• Man Ray

    An eye-opening survey of Man Ray at Di Donna—comprising thirty-two paintings and thirty-four works on paper—possessed what André Breton once called the “extreme degree of immediate absurdity,” a quintessential aspect of Surrealism. Man Ray, one of the movement’s undisputed masters, is well known for his photograms and solarized images, as well as for his fashion and portrait photography. He also produced various avant-garde films and conceptually driven pieces, such as the readymade Indestructible Object (or Object to Be Destroyed), 1923, an image of an eye snipped from a photo and attached to

  • Hyman Bloom

    Jackson Pollock and Willem de Kooning thought that Hyman Bloom (1913–2009) was “the first Abstract Expressionist artist in America.” In 1950, Bloom was chosen to represent the United States at the Venice Biennale, alongside those two artists and Arshile Gorky. In Artnews that same year, Elaine de Kooning noted that Bloom’s paintings were almost totally abstract and declared that “the whole impact [of his art] is carried in the boiling action of the pigment.” Such freneticism, an immersion in nature at its most elemental and intense—or, perhaps more accurately, an impassioned identification with

  • Pierre Soulages

    In an homage to Pierre Soulages’s indomitable spirit, this mini survey at Lévy Gorvy featured twenty of the French artist’s oils made between 1954 and 2019. He is still amazingly productive and still obsessed with the color black, even at the grand old age of ninety-nine. At this stage of the human life cycle, the psychoanalyst Erik Erikson has said, the only choice a person has is to either stagnate or to keep pushing along, full steam ahead. Soulages has clearly chosen the latter. He has never stopped being generative, despite the fact that his trademark hue is “a totally dead silence . . .

  • Kurt Schwitters

    Kurt Schwitters (1887–1948) is renowned for his Merz collages and constructions, titled after an advertisement for Commerzbank he once cut up, dispensing with the German institution’s com and bank, and leaving only the nonsensical merz, which has an odd resonance with schmutz, or dirt. This is fitting, of course, for an artist who was a master of appropriating cultural schmutz—including, in his own words, “tram tickets, bits of driftwood, buttons, and old junk”—for his work.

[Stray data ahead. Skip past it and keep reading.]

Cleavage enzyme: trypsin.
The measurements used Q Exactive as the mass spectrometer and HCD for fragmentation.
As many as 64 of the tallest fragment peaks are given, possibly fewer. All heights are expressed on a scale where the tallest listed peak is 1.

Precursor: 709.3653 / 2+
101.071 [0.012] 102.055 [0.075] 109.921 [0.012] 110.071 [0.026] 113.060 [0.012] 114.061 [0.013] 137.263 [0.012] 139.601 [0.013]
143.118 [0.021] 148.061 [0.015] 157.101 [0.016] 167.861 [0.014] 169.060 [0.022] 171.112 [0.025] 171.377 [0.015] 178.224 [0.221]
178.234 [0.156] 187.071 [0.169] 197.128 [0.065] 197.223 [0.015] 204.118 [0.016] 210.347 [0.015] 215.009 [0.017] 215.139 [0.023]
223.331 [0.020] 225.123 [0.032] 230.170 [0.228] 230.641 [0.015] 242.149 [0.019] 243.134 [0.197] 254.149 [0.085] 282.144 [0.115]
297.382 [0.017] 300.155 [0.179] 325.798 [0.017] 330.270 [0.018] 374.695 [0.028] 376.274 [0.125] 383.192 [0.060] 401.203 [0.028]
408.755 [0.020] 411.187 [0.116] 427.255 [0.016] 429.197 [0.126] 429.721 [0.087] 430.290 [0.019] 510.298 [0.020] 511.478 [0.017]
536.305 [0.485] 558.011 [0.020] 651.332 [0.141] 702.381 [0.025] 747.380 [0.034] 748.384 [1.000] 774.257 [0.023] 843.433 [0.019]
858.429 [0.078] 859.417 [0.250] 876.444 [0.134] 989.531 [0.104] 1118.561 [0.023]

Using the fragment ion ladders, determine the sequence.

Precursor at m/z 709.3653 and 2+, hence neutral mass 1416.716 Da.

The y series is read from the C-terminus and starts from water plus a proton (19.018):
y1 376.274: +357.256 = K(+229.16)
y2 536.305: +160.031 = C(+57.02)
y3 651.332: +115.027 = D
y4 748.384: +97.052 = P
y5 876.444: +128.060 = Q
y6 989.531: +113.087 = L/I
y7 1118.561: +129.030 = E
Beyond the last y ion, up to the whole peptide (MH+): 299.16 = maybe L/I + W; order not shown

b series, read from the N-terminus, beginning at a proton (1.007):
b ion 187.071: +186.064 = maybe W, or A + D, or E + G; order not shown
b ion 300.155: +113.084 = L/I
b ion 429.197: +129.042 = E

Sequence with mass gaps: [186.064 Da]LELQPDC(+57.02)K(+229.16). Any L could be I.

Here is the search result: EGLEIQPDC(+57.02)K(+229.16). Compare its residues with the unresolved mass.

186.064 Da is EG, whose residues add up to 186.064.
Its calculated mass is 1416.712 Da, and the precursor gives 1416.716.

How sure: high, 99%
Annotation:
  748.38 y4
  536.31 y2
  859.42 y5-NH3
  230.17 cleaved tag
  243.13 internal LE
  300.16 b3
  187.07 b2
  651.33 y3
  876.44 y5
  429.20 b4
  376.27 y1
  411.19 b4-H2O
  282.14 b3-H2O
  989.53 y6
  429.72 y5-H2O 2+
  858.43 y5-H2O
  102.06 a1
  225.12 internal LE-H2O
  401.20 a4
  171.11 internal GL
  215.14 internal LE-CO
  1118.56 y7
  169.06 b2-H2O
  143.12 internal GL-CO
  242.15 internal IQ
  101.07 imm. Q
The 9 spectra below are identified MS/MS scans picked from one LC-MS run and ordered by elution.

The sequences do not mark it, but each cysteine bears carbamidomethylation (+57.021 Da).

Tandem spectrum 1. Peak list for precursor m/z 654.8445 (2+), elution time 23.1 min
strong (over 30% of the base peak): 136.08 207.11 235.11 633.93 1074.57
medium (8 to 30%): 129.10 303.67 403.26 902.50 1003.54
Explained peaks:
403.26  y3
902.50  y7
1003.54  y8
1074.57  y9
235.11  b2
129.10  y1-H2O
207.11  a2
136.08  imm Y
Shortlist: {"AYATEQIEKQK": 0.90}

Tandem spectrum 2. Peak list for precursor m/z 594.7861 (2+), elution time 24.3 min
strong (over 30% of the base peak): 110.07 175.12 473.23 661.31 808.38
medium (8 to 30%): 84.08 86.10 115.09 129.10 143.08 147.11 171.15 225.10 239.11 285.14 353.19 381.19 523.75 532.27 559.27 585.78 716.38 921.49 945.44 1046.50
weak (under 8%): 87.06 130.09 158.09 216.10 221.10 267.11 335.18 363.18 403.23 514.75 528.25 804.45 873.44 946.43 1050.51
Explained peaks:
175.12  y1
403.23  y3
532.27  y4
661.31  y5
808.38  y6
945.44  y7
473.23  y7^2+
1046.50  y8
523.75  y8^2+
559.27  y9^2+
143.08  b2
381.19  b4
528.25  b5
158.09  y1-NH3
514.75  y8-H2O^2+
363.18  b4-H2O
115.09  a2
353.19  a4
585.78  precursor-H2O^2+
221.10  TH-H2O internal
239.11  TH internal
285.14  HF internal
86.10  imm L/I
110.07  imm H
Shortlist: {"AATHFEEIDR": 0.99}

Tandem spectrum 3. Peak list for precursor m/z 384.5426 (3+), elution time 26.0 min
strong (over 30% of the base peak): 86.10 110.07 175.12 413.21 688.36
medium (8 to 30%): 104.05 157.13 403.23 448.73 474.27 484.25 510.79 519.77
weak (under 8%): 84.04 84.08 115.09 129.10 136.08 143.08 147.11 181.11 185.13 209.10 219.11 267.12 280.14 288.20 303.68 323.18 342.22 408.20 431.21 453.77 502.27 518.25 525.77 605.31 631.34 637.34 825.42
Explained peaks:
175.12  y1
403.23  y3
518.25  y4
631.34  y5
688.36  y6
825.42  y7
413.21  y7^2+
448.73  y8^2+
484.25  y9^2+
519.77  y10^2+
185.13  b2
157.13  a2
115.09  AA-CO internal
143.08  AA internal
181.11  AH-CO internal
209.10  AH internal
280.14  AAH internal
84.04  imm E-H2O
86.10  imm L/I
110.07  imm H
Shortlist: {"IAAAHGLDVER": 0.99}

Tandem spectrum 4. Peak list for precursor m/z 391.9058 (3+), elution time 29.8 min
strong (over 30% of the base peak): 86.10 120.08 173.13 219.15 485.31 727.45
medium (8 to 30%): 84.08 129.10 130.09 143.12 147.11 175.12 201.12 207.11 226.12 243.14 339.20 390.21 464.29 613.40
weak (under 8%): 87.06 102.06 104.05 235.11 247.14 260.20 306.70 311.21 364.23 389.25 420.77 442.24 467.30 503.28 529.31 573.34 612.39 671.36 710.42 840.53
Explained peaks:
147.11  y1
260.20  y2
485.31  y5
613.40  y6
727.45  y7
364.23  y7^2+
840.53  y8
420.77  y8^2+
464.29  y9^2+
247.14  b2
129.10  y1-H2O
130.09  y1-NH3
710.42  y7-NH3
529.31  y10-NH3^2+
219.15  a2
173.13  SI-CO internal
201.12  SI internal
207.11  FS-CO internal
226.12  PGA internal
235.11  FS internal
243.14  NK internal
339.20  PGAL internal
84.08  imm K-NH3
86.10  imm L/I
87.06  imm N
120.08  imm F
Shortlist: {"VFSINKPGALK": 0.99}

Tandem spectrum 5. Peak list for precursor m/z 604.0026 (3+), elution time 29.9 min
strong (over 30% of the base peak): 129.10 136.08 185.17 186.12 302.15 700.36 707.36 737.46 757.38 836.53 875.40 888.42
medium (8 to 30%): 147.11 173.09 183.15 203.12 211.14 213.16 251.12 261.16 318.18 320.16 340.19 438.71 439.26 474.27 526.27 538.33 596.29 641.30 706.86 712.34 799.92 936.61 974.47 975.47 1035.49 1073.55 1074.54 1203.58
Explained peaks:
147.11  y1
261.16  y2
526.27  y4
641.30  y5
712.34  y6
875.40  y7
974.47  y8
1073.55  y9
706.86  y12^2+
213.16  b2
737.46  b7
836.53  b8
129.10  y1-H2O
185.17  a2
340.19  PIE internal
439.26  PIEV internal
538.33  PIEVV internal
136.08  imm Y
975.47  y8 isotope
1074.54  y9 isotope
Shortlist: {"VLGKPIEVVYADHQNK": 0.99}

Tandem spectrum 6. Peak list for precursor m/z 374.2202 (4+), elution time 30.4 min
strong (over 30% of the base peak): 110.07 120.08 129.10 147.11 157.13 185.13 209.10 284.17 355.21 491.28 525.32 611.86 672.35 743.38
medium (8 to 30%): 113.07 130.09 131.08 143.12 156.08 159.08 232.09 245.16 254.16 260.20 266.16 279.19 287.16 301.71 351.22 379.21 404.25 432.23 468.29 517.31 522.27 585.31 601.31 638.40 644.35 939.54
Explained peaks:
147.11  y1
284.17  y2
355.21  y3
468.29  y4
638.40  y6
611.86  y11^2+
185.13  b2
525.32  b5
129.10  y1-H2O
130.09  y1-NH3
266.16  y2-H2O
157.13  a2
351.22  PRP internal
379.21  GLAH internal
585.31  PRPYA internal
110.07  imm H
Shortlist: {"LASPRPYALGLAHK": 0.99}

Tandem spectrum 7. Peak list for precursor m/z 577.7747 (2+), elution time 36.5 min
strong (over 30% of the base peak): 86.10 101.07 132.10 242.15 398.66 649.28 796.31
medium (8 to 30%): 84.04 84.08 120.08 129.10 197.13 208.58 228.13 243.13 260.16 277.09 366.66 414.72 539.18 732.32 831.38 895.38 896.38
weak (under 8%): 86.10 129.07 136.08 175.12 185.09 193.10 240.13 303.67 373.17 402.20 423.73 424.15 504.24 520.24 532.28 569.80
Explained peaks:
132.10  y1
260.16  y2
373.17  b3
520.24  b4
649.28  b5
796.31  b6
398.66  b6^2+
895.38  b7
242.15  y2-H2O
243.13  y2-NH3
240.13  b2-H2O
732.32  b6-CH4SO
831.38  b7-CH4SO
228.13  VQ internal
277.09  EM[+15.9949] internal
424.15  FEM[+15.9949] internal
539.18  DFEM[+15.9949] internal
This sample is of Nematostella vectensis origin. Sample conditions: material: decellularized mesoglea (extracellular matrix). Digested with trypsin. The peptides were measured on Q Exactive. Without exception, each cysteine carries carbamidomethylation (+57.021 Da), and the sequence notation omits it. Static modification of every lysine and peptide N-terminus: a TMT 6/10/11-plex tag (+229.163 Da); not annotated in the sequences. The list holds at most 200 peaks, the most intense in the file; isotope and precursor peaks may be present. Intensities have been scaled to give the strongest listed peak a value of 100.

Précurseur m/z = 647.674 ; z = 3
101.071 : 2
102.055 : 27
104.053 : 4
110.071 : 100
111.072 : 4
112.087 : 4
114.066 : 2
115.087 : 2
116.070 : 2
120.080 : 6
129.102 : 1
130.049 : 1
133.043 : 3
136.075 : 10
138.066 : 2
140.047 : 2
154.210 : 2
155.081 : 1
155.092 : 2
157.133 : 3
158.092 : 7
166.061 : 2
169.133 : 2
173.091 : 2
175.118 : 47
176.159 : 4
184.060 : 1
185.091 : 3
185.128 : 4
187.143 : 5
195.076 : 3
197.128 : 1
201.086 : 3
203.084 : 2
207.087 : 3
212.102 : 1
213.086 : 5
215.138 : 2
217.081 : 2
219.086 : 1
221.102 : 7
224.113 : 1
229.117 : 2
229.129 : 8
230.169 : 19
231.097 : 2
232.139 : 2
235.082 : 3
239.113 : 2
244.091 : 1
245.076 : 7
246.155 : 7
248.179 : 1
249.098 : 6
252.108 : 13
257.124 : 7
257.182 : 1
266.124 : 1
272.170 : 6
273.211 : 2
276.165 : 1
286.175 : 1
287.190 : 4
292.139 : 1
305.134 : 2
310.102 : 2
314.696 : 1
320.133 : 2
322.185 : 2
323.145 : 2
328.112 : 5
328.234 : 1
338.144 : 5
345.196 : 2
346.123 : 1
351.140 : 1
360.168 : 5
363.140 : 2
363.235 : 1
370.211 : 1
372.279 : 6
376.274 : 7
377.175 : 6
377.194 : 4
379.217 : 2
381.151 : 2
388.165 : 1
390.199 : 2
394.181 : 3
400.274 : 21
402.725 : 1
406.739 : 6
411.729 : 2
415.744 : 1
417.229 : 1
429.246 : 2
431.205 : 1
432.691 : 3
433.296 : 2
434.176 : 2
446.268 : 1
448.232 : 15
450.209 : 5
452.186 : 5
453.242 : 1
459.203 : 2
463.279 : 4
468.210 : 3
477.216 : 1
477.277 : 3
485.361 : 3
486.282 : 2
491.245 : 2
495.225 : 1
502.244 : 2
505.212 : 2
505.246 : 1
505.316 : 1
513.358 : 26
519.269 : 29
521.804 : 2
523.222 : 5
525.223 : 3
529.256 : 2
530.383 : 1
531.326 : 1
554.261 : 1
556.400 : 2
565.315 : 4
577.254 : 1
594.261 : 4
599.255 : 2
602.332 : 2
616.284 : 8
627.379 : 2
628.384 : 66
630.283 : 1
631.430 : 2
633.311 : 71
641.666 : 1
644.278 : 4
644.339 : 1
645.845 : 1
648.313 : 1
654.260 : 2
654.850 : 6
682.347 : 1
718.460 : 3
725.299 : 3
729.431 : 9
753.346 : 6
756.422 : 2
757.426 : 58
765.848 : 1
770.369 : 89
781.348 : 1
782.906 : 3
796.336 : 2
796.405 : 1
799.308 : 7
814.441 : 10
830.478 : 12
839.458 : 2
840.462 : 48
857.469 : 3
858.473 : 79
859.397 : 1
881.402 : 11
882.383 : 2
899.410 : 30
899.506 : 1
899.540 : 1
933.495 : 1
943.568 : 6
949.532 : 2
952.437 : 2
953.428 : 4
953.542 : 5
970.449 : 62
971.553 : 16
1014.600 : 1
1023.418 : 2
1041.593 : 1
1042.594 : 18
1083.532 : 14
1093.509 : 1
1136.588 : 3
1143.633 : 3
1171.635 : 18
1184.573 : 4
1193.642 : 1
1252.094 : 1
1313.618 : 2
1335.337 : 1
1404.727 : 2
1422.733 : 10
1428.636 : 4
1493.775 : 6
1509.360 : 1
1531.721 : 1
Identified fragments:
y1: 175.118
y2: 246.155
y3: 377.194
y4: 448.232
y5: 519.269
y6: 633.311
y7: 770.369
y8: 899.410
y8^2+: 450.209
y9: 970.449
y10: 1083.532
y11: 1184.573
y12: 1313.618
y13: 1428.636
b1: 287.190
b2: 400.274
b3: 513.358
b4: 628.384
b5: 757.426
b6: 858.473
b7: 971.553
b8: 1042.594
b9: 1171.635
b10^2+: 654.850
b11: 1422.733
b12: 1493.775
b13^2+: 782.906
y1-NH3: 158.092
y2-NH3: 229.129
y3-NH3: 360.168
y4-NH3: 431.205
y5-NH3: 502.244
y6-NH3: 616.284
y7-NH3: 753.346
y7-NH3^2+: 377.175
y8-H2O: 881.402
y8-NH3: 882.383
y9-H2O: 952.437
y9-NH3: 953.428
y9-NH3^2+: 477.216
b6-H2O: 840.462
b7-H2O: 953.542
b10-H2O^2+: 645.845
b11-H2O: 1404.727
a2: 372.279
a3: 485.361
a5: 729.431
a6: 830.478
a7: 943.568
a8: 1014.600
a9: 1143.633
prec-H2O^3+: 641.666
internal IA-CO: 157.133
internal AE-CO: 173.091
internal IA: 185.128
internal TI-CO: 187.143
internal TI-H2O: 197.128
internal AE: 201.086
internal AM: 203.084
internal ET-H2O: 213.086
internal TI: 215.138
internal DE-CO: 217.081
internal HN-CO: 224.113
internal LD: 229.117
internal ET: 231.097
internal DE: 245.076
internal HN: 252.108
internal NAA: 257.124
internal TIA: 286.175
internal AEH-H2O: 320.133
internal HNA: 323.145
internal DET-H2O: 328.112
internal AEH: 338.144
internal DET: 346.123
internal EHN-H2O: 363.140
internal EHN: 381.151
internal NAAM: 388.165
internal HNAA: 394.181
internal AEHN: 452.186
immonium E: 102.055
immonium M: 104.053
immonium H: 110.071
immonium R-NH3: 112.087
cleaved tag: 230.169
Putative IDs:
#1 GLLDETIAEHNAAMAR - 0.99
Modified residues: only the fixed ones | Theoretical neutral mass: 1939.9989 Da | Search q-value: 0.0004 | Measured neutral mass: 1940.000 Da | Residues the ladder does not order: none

At Nahmad Contemporary, twenty-two of Schwitters’s collages, made between 1920 and 1947, were on display. Among them, Ohne

  • Leon Polk Smith

    This exhibition of fifteen small, intimate, and oddly fugitive works on paper—prints, drawings, and collages—by the late Leon Polk Smith (1906–1996) gave the viewer a glimpse into the sundry phases of thinking and making that marked the long career of this twentieth-century painter. Smith tackled a range of movements that focused on abstraction, from De Stijl to hard-edge painting and even Minimalism. But such labels tell us little about his singular success in giving precise aesthetic purpose to geometrical form and vivid hues.

    Take Little Dogies at Night, 1942, which features an eccentric grid

  • James Nares

    James Nares’s eight ingenious and materially intriguing paintings at Kasmin Gallery—made from twenty-two-karat gold leaf applied to a ground of black Evolon, a microfilament textile—created a richly existential space with the most elemental of contrasts: light and dark, symbolizing life and death. The surfaces of his abstractions—stippled or covered with striations that vaguely resemble the hides of cheetahs, tigers, and other exotic cats—are resolutely flat, in the grand modernist tradition. Yet they are profoundly expressive, rich with personal and social meaning, as evidenced by the pictures’